� Commencement Exercises - Revisited | Main | Hotel Rwanda �

May 1, 2006

TSD Seminar

Now that I've returned from the dirty south and grad school is in recess until Summer session. I can actually start devoting more time to my training regiment.
I attended our World Moo Duk Kwan Tang Soo Do seminar held, late last month. As I described in a previous post, our federation president Grandmaster Jae Joon Kim(GMK), typically holds two per year. The seminar is normally held in conjuction with the dan or black belt exam. Essentially, the seminar is designed to ensure that all of the instructors and students are informed of any subtle changes to our hyungs (forms) or anything else that GMK would like understood. GMK, also brings his son, Master Nahm (pronounced 'nawm'), to help teach the students, as we normally have about 30-50 attendees. I'm always amazed at the intensity of Nam's forms. He does them quite well. For instance, the Nihanji forms (aka iron horse), require very firm and distinct stomps during each technique. These stomps are attacks on assailants, as your back is a against the wall and you are defending yourself against two imaginary assailants.


When I watch Nam, it is quite apparent that I need to do much work to get the proper intensity. Even the torso twists during the attacks are done with much force and intensity. It really is a pleasure to watch him execute these Nihanji forms. Take a look at an example of Nihanji ee-dan forms. The demonstration is performed Dennis McHenry.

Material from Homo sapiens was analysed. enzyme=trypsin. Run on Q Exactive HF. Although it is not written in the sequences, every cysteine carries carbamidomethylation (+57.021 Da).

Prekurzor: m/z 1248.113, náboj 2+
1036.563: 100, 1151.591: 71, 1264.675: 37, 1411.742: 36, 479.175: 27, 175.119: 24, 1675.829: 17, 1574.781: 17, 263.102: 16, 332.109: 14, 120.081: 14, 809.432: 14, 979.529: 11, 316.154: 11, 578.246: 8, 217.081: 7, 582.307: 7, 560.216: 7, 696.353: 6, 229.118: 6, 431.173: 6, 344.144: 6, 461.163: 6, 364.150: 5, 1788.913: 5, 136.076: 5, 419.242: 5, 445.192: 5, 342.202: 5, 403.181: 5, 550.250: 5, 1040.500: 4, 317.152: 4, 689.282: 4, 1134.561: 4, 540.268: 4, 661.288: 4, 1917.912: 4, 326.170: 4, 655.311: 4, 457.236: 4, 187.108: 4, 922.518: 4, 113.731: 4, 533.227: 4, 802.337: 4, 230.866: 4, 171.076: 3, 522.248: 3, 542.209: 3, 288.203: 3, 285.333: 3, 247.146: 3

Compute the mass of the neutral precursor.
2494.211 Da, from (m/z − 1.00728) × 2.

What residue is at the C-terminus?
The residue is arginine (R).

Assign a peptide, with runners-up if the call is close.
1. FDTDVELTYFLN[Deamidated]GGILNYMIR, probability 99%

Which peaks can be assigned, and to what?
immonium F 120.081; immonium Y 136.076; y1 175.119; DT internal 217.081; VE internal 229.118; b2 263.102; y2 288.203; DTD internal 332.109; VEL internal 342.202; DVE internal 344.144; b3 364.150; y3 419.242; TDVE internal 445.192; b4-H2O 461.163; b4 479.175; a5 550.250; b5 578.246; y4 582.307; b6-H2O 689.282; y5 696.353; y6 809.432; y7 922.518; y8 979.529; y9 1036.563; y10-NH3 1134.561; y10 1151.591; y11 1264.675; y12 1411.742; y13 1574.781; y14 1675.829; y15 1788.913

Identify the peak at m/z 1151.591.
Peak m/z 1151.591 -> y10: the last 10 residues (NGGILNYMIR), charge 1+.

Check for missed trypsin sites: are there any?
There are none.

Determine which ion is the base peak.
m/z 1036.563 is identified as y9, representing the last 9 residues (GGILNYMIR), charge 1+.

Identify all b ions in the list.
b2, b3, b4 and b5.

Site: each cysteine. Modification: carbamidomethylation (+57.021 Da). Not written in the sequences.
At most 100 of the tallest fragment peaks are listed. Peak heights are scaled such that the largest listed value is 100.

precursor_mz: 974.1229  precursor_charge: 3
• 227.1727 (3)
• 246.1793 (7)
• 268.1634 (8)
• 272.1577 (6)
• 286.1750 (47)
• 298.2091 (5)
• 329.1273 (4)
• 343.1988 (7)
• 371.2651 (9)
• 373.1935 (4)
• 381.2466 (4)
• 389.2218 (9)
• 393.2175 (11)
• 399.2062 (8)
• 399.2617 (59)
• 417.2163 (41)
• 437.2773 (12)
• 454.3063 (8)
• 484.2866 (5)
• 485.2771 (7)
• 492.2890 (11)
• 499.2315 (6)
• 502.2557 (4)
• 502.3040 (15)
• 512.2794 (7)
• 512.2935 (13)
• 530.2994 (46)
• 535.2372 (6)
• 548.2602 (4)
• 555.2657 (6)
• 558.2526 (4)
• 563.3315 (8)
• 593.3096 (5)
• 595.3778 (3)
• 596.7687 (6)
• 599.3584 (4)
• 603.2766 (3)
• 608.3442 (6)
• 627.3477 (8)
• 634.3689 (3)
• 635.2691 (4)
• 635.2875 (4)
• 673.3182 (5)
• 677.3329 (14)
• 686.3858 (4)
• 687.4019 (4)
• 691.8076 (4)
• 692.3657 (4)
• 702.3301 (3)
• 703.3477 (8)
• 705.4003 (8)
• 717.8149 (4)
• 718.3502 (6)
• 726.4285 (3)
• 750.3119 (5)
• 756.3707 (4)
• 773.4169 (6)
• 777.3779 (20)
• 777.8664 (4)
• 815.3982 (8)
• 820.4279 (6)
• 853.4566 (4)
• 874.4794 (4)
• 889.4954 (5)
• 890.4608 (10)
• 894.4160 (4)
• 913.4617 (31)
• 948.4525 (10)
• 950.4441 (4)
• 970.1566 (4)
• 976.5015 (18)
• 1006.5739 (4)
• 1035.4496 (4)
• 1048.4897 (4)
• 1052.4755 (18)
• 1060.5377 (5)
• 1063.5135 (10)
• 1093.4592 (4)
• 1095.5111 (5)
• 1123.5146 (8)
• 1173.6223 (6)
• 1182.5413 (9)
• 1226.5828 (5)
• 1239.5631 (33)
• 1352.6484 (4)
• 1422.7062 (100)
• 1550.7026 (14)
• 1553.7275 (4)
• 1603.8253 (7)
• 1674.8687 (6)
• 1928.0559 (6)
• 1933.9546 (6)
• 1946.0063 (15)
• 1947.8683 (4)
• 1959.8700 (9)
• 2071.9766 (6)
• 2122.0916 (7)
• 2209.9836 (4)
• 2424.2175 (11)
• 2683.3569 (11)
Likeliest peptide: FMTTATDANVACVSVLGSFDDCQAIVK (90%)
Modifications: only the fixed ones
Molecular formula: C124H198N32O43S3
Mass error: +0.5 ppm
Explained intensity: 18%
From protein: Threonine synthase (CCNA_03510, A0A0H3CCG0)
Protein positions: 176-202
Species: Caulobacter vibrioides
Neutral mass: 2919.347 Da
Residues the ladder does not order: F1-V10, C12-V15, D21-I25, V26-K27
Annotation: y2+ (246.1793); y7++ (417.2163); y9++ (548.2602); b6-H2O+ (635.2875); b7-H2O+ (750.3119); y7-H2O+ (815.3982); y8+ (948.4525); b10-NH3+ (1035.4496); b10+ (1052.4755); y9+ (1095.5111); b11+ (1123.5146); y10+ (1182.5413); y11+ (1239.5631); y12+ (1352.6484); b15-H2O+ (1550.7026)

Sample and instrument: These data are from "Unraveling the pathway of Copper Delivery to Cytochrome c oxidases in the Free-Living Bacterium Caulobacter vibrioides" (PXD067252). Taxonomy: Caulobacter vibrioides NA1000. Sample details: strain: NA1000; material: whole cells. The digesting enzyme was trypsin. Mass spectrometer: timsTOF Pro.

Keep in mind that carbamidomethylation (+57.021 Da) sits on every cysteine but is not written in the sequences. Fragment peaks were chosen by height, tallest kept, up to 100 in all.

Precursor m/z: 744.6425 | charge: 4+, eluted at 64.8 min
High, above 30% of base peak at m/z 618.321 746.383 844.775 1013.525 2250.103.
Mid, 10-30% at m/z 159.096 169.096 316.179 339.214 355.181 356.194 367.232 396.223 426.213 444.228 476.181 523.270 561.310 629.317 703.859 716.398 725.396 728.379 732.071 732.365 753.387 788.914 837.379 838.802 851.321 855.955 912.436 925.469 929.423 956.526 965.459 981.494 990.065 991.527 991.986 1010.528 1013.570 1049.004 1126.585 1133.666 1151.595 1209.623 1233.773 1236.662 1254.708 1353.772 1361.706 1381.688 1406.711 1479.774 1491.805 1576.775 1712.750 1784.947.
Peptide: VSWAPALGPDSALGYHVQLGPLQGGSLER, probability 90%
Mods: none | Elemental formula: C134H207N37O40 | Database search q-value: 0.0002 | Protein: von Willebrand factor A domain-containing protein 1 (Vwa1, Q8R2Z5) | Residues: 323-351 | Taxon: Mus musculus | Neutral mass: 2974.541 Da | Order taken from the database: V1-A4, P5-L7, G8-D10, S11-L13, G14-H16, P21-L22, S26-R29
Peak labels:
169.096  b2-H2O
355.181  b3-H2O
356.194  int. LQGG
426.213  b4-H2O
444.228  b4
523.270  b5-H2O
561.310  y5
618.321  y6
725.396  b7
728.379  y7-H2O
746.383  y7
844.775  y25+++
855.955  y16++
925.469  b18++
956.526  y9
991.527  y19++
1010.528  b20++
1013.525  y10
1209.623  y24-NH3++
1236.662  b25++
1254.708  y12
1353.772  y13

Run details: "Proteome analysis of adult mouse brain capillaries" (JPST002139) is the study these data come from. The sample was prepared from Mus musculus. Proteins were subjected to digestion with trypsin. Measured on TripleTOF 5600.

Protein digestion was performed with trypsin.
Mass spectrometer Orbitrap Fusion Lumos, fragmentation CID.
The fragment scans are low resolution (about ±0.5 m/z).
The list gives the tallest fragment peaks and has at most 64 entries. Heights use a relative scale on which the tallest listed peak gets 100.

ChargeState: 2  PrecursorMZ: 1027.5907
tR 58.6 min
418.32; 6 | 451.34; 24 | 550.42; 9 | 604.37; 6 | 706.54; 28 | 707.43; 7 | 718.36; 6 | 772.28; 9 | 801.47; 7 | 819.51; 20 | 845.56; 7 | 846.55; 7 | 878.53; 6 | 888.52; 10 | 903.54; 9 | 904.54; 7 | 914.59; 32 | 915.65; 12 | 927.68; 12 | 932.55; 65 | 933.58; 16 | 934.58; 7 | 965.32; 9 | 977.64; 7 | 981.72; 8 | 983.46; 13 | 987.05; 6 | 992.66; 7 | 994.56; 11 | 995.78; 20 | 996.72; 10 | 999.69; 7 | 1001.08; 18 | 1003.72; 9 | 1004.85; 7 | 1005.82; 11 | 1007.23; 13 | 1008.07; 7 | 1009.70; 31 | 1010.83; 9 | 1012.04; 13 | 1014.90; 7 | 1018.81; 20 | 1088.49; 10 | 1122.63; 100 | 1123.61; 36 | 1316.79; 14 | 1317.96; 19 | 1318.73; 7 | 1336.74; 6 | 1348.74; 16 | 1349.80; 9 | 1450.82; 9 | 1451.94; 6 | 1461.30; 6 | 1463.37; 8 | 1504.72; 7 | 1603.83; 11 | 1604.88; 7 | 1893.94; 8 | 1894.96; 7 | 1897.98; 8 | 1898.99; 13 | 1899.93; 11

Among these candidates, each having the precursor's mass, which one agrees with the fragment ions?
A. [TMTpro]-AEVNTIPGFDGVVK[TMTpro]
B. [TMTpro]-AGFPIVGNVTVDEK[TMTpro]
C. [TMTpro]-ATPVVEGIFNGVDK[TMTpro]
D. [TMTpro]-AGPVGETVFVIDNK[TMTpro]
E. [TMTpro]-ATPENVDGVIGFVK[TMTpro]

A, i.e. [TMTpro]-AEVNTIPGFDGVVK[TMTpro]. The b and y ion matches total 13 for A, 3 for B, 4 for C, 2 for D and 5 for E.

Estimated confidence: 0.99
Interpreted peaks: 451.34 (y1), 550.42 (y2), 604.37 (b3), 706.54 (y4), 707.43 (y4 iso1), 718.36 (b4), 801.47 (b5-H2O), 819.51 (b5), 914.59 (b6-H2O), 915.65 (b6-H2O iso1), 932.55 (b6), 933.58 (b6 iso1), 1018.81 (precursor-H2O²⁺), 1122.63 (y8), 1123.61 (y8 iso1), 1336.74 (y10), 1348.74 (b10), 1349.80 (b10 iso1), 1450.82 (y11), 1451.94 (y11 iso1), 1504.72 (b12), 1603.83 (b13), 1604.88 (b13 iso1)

I suppose the most interesting aspect of the recent seminar was that of an eight year old boy. He was one of four students who test for 1st Dan. The child had an unusual focus and concentration for a very young child. I have taught young children, and it is no easy task to say the least. If you can get them to stand still for about five minutes, you are doing something quite extroadinary. So naturally, I was very intrigued with this little boy. He had no problems understanding the commands issued in Korean. He executed 95% percent of the techniques to perfection. I'm sure his parents were quite pleased. Though statistics are probably against him, I do hope that he will continue to train through adulthood.. I usually am not a proponent of young children testing for black belts, but this kid appeared to be quite disciplined and very much aware of the responsibility. It truly is not child's play.

Posted by AG at May 1, 2006 11:39 PM